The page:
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Law School Case Brief

Satawa v. Board of County Road Commissioners of Macomb County - 788 F. Supp. 2d 579 (E.D. Mich. 2011)


When public property is not characterized as a public forum, the Government may reserve the forum for its intended purposes. Restrictions on speech in nonpublic fora are valid if they are reasonable and not an effort to suppress expression merely because public officials oppose the speaker's view. Restrictions on speech in nonpublic fora are reasonable when they are consistent with the Government's legitimate interest in preserving the property for the use to which it is lawfully dedicated. The Government's decision to restrict access to a nonpublic forum need only be reasonable; it need not be the most reasonable or the only reasonable limitation. Nor is there a requirement that the restriction be narrowly tailored or that the Government's interest be compelling. In fact, simple common sense is sufficient to uphold a regulation under reasonableness review.


During the 2009 Christmas Season, plaintiff John Satawa sought to obtain a permit to place a Nativity display on the median in the middle of a public road. Defendant Board of County Road Commissioners of Macomb County ("Board") denied the request. Thereafter, Satawa filed a complaint in federal district court seeking declaratory and injunctive relief and nominal damages predicated upon the alleged violation of his First Amendment right to free speech (Count I); violation of the Establishment Clause of the First Amendment (Count II); and violation of the Equal Protection Clause of the Fourteenth Amendment (Count III). The parties filed cross-motions for summary judgment. According to Satawa, the Board's decision violated his First Amendment right to engage in private, religious expression in a traditional public forum. The Board countered that the road median was not a traditional public forum. The Board argued that, even if the median was a traditional public forum, and its decision to deny the permit did in fact regulate protected speech, its decision served a compelling state interest—the Board's statutory interest to keep public roads and rights of way reasonably safe for public vehicular traffic—and was narrowly drawn to achieve that end.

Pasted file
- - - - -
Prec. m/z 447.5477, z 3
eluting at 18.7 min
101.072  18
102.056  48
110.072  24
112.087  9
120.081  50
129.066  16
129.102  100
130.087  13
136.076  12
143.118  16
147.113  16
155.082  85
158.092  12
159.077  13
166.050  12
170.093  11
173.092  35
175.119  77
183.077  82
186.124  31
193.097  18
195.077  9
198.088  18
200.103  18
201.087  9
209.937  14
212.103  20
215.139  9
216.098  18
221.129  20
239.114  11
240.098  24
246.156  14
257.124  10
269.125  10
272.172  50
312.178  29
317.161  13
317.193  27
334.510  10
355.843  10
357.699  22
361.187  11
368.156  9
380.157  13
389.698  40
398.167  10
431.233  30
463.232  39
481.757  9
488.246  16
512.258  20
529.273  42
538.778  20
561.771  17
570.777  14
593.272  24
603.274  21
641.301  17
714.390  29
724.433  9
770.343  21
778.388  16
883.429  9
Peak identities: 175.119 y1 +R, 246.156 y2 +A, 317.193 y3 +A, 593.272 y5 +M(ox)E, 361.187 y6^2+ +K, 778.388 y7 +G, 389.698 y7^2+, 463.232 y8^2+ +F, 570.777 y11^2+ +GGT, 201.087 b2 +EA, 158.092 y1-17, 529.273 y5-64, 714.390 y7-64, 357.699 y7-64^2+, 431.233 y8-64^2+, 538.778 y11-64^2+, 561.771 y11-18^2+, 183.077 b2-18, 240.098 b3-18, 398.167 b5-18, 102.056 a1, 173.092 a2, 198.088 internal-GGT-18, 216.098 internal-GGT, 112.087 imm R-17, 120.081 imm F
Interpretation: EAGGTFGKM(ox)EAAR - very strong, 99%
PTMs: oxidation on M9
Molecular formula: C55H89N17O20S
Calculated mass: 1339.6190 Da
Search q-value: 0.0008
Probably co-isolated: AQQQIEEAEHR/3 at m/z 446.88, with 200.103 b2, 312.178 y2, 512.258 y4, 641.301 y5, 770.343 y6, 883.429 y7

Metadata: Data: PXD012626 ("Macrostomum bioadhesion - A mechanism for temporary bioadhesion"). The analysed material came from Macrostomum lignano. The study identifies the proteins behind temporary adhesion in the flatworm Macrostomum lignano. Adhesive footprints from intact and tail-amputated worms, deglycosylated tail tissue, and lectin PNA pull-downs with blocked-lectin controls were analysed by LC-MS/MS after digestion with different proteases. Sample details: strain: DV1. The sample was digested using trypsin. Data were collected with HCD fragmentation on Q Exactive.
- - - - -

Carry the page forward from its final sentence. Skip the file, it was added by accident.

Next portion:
Was the Board's decision to deny Satawa's permit to erect a Nativity scene on the median of a public justified?




The court granted the Board's motion for summary judgment and denied Satawa's motion for summary judgment. The court held that the road in question was not traditional public forum; rather it was a highway median that was not a place intended to bring citizens together. According to the court, simply because the Government owned a piece of property did not mean that property was open at all times to all types of expressive activity. The State, no less than a private owner of property, had power to preserve the property under its control for the use for which it was lawfully dedicated. Even protected speech was not equally permissible in all places and at all times. Nothing in the Constitution required that Government freely grant access to all who wished to exercise their right to free speech on every type of Government property without regard to the nature of the property or to the disruption that might be caused by the speaker's activities. Assuming arguendo that the road in question was a public forum, the court averred that the Board's decision was justified even under the strict scrutiny standards applied to the regulation of speech in traditional public fora. The court found that the Board demonstrated a compelling governmental interest that was significant and legitimate to justify the decision to deny Satawa a permit to erect his Nativity display in the median.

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